Mark Cuban.

Mark Cuban drew a line between the dot-com bust and the decline in tech stocks this year.
There were more questionable businesses then, whereas this tech boom was fueled by easy money.
Cuban also discussed how Elon Musk may be putting Twitter on a better path.

The Internet bubble was much more ludicrous than the run-up in technology stocks during the pandemic, and Elon Musk’s rocky start as Twitter’s new owner could be a case of teething pains, Mark Cuban has said.

The “Shark Tank” star and Dallas Mavericks owner argued the dot-com bubble was rife with questionable businesses, whereas investors have boosted tech valuations in recent years because of near-zero interest rates, years of outperformance by the Big Tech stocks, and a lack of compelling alternatives.

“The dot-com bust had companies that should not have gone public,” Cuban told journalist Eric Newcomer for his “Newcomer” newsletter. “This is a correction because easy money drove up prices and huge market gains increased private investments.”

The tech-heavy Nasdaq index has tumbled 28% this year, reflecting heavy stock-price declines this year for the likes of Amazon (-41%), Netflix (-51%), and Facebook-owner Meta Platforms (-67%). Investors have dumped tech stocks because their growth prospects have been hit by inflation and higher interest rates soaking up liquidity.

“When that money fried, valuations dropped like a rock,” Cuban said. “But you don’t look at these companies and ask why did they ever start.”

The billionaire investor raised the prospect of further declines for beaten-down tech stocks.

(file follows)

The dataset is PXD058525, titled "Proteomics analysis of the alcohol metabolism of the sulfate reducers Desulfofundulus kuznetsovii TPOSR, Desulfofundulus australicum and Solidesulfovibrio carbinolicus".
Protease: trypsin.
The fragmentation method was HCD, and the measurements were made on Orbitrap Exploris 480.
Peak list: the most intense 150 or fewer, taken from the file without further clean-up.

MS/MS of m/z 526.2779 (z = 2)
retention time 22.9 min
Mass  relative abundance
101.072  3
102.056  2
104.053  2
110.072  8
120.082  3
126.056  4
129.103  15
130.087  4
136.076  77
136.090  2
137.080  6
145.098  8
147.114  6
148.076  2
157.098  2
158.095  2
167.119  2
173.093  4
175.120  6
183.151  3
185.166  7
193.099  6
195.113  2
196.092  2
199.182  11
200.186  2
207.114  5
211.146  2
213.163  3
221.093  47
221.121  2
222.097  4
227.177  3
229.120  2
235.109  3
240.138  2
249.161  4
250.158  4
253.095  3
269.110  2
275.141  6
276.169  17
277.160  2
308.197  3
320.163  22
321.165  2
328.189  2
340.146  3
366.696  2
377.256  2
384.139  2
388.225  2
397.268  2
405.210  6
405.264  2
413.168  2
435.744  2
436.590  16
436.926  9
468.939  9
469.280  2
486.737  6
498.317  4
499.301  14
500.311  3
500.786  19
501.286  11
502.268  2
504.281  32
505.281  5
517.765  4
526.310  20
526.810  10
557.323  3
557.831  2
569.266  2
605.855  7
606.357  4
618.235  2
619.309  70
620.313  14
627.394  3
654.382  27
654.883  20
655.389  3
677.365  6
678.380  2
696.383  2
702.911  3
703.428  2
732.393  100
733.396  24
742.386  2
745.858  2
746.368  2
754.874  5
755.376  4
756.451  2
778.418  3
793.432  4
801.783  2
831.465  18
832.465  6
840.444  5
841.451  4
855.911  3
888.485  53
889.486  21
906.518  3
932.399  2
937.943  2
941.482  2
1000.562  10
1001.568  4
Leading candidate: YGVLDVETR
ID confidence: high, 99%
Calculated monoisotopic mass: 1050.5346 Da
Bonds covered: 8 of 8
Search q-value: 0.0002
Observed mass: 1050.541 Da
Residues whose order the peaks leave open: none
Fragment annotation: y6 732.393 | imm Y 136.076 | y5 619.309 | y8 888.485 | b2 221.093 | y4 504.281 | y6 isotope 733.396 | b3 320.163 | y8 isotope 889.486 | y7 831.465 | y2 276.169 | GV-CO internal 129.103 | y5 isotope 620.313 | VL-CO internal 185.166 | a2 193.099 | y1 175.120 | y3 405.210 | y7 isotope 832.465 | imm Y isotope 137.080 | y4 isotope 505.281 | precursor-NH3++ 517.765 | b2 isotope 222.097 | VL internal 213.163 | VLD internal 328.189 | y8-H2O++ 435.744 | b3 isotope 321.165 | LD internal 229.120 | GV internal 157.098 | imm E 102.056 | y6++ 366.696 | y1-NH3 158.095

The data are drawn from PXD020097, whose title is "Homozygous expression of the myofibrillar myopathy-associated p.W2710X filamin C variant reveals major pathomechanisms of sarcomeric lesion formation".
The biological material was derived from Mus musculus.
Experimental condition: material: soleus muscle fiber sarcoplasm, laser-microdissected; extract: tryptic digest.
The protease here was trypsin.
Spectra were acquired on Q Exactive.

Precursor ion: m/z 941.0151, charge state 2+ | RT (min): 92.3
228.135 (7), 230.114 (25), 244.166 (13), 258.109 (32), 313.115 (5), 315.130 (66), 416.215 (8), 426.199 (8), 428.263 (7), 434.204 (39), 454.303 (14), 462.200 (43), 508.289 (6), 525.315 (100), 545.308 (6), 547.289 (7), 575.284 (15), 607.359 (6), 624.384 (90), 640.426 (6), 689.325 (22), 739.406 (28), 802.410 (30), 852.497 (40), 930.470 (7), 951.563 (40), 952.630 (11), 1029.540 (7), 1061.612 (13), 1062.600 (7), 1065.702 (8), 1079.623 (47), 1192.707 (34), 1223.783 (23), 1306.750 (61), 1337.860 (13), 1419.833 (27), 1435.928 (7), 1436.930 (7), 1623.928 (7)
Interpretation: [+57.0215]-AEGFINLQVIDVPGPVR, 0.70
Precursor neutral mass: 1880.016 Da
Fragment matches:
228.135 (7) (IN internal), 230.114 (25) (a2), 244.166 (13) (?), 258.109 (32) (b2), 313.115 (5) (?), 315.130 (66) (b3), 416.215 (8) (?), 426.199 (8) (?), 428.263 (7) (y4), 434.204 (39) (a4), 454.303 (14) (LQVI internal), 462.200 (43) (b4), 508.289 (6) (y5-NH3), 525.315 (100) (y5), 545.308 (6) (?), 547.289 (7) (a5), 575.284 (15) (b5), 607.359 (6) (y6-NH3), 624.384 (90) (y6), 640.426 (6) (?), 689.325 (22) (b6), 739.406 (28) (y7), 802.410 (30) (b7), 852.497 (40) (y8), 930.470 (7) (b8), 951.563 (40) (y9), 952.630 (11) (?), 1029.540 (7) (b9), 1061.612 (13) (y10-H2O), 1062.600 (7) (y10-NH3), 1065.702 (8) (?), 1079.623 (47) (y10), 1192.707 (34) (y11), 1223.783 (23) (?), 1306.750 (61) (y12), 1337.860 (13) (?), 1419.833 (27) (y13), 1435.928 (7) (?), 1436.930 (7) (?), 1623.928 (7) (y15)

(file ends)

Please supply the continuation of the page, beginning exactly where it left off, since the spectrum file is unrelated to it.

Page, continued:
“It’s just a question of where is the bottom,” he added. “Which I have no idea.”

Cuban also downplayed the chaos at Twitter during Musk’s first weeks as CEO. The social-media company has launched then quickly scrapped features, enabled impersonations of official accounts, and already seen layoffs.

“In a year from now, if it finds its footing, everyone will forget everything that’s being said right now,” he said.

Cuban added that if Musk can assuage advertisers’ worries about content moderation and also retain users, Twitter’s reduced cost base could put it in a better position than before Musk took the reins.

The tech entrepreneur, who sold his Broadcast.com startup to Yahoo for $5.7 billion in April 1999, predicted in June that rising prices, higher interest rates, and recession fears would lead to a painful shake-out in equities and digital assets.

“In stocks and crypto, you will see companies that were …read more

Source:: Business Insider

      

Mark Cuban says investors aren’t facing another dot-com crash – and shrugs off Elon Musk’s rocky start at Twitter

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